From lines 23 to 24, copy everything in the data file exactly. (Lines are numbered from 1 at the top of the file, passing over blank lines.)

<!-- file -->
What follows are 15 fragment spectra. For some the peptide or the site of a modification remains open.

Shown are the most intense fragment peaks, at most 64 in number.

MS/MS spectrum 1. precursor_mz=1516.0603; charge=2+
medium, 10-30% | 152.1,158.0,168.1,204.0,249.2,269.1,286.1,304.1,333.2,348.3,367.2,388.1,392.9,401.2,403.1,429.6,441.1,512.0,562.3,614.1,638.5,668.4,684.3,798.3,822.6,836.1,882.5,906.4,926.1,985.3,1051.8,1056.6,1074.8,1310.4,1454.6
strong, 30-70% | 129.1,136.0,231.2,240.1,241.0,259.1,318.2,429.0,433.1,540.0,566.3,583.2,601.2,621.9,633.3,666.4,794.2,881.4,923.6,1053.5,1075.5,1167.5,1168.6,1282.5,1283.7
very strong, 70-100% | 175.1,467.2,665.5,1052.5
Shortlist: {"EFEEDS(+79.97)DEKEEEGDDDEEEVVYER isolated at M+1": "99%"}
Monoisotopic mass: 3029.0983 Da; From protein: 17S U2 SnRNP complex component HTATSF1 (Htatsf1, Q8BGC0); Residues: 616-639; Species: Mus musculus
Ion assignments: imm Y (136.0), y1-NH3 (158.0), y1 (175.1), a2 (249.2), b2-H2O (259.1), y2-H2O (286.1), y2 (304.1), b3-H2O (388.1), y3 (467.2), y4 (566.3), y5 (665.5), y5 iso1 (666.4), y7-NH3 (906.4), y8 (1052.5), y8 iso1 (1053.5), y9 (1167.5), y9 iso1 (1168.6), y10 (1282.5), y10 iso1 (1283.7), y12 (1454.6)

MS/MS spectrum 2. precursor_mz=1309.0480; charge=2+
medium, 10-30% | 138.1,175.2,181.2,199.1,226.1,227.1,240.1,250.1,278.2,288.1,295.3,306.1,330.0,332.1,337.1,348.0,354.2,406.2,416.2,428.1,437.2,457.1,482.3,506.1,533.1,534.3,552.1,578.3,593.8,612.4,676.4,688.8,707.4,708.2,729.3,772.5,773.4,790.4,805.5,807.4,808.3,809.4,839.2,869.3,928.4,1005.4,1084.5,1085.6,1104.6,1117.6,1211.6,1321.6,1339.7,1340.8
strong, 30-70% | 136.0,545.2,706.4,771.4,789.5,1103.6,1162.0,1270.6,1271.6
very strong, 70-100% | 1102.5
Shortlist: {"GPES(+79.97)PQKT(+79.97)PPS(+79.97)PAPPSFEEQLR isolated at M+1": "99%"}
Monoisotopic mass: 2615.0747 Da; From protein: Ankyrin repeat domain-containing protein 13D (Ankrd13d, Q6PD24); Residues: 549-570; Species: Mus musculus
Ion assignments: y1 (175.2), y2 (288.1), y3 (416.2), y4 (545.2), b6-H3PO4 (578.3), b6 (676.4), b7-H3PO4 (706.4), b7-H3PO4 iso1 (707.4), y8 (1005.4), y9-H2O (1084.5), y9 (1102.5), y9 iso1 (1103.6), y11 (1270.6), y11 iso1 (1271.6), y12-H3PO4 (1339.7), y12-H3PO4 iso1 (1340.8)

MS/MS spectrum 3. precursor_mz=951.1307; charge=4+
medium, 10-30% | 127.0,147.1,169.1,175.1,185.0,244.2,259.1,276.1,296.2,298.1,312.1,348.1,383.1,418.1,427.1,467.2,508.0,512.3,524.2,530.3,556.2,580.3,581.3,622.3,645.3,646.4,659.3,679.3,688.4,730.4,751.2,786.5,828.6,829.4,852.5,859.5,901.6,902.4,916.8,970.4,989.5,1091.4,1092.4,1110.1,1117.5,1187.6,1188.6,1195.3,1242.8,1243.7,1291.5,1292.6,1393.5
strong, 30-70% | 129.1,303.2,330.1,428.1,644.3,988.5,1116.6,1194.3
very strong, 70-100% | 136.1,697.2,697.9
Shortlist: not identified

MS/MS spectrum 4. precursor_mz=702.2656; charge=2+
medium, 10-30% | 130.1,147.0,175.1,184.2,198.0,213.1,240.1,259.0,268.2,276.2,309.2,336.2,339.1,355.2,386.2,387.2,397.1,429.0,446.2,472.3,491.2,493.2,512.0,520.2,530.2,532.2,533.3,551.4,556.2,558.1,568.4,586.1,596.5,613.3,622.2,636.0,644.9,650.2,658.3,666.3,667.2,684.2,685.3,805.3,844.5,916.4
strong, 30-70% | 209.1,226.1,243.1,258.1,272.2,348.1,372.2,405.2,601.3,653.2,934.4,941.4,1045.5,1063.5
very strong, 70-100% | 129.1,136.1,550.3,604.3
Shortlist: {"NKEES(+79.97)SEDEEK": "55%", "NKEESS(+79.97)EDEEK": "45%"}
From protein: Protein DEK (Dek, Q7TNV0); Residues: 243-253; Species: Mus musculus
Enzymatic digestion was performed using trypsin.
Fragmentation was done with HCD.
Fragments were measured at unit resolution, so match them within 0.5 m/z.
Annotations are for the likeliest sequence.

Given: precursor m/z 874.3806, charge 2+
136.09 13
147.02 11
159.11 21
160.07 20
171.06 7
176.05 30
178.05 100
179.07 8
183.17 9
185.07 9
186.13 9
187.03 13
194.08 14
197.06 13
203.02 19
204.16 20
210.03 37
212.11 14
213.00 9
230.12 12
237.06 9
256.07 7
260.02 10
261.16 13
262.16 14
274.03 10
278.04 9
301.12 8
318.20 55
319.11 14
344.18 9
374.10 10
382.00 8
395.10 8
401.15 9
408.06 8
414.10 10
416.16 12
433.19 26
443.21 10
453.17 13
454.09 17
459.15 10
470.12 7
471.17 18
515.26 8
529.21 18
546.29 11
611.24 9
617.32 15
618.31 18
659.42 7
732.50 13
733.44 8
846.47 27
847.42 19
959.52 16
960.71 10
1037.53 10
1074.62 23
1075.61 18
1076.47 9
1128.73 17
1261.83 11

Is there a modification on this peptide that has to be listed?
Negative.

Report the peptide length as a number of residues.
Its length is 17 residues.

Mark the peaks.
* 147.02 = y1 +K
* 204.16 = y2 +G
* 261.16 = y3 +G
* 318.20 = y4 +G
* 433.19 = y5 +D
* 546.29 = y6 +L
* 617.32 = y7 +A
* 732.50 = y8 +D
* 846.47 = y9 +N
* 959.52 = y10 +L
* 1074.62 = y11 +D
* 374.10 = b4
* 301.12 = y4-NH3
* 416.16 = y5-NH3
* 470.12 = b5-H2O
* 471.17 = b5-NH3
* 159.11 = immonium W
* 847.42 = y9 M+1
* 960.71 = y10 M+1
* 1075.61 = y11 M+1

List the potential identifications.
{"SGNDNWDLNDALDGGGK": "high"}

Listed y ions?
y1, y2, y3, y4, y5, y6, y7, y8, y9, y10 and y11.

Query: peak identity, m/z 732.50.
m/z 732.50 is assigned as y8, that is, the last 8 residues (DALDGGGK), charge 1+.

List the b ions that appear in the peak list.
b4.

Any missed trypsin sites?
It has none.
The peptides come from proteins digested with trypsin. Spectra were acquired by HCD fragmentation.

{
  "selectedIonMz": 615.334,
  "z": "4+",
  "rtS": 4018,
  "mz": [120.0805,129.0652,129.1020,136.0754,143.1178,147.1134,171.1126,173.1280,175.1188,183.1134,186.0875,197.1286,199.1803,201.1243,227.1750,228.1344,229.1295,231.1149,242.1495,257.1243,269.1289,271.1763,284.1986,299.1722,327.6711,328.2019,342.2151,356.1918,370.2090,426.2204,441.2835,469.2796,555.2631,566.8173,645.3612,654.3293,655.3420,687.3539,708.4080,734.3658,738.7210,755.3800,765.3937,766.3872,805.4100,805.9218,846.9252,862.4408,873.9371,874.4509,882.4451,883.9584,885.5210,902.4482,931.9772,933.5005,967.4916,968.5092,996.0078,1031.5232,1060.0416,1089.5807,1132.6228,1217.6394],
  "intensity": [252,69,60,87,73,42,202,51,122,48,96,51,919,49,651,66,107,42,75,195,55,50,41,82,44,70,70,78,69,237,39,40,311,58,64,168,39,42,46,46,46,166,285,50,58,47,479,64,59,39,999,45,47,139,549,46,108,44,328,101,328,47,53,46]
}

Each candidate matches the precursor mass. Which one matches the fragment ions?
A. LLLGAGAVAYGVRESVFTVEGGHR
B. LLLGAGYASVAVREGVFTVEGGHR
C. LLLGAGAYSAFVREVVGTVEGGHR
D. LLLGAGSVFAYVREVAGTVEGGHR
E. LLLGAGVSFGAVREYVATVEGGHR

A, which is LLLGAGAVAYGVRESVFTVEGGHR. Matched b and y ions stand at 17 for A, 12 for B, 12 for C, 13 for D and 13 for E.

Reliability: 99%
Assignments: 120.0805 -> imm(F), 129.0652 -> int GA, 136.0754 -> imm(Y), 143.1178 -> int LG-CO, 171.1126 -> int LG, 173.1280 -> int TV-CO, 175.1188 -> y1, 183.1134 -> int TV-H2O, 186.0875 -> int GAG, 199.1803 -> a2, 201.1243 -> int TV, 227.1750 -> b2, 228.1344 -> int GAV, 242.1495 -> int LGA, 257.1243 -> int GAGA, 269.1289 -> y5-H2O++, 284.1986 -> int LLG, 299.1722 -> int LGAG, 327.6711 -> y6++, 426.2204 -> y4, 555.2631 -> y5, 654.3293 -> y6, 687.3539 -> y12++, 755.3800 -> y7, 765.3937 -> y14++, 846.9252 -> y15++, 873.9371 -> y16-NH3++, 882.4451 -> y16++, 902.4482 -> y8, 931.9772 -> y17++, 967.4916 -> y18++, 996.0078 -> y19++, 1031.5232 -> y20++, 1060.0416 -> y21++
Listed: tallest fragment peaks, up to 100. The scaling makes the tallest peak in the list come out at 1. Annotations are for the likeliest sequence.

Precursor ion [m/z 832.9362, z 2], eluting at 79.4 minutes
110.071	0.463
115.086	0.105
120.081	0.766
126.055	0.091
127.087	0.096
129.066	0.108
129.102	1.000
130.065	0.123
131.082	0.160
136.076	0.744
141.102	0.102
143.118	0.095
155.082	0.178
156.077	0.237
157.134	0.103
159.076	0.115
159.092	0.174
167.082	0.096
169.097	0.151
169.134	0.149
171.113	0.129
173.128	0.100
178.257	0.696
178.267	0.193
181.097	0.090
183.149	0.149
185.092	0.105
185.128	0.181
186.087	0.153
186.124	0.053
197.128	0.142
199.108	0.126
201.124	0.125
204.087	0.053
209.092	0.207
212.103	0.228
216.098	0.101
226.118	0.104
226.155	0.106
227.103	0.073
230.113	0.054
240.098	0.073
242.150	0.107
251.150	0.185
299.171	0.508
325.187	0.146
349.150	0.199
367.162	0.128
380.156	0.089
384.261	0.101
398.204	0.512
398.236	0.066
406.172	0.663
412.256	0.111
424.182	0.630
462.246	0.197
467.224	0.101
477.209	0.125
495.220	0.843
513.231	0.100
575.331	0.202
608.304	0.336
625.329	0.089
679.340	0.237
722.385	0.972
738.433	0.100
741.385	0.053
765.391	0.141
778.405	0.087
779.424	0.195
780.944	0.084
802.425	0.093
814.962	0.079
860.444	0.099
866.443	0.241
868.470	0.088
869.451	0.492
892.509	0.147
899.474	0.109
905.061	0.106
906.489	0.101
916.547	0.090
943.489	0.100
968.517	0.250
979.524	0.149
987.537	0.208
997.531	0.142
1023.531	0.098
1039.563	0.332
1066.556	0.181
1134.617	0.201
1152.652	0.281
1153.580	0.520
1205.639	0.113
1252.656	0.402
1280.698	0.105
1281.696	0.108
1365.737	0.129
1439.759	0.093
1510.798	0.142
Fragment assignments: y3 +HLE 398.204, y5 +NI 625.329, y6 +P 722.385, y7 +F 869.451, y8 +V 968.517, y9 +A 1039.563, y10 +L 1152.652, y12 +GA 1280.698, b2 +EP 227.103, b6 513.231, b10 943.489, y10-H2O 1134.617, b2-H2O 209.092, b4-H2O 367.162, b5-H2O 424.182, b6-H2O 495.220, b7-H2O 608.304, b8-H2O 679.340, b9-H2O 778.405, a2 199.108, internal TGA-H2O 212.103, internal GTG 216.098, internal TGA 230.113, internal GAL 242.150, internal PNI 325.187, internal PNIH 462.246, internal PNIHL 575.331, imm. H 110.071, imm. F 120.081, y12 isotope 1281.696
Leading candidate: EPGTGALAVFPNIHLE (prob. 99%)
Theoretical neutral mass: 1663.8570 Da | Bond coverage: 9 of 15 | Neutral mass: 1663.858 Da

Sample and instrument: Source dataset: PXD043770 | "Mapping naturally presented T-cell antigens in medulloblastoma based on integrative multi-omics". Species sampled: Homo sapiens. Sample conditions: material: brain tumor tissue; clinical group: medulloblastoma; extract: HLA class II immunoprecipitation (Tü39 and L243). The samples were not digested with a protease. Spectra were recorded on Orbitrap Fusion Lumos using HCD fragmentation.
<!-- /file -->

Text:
medium, 10-30% | 130.1,147.0,175.1,184.2,198.0,213.1,240.1,259.0,268.2,276.2,309.2,336.2,339.1,355.2,386.2,387.2,397.1,429.0,446.2,472.3,491.2,493.2,512.0,520.2,530.2,532.2,533.3,551.4,556.2,558.1,568.4,586.1,596.5,613.3,622.2,636.0,644.9,650.2,658.3,666.3,667.2,684.2,685.3,805.3,844.5,916.4
strong, 30-70% | 209.1,226.1,243.1,258.1,272.2,348.1,372.2,405.2,601.3,653.2,934.4,941.4,1045.5,1063.5